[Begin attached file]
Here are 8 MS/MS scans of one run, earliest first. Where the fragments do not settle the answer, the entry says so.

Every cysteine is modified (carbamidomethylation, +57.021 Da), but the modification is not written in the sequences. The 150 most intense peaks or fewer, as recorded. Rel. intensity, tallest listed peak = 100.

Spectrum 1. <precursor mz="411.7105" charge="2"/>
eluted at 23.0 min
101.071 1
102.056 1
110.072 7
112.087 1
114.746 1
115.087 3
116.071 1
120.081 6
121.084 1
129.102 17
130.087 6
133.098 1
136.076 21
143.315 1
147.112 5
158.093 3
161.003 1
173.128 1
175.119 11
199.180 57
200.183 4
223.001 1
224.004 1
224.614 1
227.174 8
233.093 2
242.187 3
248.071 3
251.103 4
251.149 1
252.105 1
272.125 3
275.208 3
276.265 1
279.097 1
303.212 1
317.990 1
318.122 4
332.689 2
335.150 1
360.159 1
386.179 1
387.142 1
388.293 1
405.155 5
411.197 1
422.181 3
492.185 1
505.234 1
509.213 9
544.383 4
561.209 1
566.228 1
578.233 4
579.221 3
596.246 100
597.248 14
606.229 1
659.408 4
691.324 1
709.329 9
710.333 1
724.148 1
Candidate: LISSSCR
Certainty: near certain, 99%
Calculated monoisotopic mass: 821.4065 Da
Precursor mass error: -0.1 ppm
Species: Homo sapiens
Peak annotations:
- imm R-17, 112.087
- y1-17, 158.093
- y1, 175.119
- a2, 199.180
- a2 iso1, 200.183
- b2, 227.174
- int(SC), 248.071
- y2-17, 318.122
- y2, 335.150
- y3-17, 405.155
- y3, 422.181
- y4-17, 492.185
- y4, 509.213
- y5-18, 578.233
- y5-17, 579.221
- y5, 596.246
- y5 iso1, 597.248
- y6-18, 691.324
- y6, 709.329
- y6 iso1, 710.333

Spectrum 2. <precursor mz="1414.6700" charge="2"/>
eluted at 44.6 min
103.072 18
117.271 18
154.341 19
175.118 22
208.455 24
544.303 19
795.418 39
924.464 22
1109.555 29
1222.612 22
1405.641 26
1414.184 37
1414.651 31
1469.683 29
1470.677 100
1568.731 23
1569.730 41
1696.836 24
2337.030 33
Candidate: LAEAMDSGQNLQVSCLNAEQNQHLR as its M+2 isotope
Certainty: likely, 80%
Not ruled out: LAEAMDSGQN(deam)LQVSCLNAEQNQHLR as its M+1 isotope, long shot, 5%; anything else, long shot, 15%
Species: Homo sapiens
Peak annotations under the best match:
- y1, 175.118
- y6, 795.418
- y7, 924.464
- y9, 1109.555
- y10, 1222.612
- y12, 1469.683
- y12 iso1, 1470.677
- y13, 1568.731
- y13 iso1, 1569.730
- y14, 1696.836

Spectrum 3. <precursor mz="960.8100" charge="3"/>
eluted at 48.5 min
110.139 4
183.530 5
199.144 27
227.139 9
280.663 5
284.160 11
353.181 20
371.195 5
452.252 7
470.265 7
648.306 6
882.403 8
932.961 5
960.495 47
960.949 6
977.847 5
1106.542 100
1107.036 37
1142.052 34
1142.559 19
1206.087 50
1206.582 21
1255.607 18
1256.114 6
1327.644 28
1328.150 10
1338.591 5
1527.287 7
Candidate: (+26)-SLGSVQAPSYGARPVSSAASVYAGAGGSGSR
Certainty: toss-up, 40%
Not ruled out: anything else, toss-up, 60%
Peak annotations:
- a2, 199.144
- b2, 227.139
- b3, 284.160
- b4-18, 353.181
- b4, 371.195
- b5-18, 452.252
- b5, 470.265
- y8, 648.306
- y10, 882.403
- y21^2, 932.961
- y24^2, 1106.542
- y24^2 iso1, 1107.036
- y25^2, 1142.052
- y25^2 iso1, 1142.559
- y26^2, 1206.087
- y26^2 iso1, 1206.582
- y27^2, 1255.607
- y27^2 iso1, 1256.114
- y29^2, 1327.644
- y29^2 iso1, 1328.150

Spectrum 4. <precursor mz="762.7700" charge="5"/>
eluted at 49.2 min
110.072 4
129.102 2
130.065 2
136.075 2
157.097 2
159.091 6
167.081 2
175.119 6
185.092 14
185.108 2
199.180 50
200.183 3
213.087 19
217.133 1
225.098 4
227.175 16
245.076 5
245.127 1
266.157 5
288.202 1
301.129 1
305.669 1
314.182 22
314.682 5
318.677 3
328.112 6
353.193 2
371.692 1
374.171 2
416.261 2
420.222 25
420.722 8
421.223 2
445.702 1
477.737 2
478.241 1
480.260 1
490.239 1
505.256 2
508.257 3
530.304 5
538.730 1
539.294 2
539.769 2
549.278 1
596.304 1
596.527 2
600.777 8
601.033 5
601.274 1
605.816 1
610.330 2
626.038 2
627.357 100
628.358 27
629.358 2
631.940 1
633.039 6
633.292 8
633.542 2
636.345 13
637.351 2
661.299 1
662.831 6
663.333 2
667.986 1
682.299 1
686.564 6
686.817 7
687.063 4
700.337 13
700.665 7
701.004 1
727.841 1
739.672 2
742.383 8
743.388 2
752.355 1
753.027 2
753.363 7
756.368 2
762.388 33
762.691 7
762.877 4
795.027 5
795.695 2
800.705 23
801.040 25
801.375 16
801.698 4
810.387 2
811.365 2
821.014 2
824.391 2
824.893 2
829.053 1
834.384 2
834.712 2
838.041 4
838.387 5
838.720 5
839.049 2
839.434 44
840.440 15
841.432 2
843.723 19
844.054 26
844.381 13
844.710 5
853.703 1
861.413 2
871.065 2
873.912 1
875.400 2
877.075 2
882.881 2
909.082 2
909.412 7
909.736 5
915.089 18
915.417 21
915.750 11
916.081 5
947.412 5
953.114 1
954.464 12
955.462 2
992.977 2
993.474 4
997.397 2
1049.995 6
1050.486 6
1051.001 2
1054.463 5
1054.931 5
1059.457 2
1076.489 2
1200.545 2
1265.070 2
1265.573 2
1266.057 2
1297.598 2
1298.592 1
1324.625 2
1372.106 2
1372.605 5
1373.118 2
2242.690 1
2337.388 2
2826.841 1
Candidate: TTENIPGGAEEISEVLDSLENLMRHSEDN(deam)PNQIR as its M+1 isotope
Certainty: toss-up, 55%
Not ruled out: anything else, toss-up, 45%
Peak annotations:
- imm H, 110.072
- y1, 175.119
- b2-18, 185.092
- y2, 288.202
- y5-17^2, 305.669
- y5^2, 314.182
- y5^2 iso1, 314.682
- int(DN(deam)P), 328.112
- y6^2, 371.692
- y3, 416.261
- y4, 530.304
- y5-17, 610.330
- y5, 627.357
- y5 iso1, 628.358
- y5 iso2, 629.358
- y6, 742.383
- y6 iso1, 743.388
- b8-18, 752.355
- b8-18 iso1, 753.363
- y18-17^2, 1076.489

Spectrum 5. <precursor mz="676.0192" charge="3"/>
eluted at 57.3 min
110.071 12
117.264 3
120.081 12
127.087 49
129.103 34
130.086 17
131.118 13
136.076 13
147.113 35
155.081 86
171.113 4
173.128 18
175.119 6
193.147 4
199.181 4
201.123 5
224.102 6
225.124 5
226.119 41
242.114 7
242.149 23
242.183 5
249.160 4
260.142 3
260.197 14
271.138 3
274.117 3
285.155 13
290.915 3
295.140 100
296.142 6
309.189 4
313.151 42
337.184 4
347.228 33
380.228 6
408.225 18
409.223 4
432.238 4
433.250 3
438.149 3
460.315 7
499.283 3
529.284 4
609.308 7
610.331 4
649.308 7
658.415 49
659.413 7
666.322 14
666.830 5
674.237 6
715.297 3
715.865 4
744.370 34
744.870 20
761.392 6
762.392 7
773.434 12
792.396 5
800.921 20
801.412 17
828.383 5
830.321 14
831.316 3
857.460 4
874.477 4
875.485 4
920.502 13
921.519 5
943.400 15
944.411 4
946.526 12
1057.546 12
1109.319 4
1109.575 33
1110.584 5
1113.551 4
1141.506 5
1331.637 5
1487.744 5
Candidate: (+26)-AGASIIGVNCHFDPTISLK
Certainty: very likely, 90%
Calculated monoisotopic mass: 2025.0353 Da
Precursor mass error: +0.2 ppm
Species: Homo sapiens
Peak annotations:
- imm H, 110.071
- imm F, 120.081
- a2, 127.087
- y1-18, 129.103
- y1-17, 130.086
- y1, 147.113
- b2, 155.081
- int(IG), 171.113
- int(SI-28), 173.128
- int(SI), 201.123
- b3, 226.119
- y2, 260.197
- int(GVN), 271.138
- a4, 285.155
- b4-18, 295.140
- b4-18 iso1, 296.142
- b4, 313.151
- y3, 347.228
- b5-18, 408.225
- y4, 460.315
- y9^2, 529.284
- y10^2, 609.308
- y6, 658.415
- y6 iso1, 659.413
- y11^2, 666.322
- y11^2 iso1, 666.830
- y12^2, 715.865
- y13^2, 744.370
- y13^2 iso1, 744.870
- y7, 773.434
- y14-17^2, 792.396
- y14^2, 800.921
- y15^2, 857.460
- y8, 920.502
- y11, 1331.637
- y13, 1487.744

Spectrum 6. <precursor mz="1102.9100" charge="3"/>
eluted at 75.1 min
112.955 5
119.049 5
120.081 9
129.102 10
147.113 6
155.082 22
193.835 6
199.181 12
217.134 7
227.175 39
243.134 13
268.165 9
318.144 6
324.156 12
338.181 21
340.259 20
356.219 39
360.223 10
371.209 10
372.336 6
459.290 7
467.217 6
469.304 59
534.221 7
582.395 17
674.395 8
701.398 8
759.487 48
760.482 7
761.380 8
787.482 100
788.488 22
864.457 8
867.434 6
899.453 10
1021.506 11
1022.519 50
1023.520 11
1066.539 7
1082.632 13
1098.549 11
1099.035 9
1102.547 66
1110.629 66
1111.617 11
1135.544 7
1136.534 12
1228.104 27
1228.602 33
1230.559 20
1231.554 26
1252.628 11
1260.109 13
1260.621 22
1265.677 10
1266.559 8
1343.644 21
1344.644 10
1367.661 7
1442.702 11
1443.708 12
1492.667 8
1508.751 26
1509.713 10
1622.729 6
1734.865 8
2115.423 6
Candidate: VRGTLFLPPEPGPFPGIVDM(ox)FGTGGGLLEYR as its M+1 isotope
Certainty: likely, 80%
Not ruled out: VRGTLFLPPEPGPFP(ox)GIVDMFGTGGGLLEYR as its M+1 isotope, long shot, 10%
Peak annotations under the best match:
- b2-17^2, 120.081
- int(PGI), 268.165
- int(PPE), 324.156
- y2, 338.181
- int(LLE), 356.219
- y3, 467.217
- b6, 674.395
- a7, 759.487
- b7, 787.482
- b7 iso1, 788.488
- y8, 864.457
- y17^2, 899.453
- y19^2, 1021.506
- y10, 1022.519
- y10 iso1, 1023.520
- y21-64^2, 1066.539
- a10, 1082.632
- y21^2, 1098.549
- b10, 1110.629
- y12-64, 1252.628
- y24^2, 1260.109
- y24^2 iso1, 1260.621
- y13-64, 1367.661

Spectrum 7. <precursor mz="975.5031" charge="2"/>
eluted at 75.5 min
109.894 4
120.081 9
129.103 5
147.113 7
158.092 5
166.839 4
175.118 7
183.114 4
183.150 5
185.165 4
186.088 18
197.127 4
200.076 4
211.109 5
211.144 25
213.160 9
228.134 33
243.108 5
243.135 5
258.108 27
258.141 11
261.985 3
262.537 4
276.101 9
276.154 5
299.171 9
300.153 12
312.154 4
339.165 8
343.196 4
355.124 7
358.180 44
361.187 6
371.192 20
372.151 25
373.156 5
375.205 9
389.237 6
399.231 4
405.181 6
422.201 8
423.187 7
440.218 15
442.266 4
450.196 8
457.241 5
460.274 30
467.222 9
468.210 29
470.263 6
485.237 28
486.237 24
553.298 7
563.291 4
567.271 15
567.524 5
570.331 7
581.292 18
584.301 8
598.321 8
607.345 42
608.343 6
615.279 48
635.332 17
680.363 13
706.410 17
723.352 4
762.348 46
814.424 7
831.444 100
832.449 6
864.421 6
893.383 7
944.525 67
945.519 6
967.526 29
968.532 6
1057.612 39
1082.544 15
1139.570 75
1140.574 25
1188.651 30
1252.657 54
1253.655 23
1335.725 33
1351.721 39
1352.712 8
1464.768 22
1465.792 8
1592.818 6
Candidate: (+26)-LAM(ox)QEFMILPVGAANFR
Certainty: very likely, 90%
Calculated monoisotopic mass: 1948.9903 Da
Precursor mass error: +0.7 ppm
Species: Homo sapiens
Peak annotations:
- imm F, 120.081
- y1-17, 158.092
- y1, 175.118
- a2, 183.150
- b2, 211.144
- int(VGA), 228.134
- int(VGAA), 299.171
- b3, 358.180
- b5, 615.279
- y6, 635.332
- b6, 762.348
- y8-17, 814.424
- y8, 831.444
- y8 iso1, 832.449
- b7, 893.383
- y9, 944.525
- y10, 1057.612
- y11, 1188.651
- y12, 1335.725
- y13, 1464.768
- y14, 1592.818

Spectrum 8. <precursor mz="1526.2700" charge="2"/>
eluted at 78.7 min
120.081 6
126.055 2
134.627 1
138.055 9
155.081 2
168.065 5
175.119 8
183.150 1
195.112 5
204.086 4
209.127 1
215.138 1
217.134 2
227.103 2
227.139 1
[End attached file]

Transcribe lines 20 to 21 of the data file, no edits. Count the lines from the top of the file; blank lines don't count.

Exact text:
158.093 3
161.003 1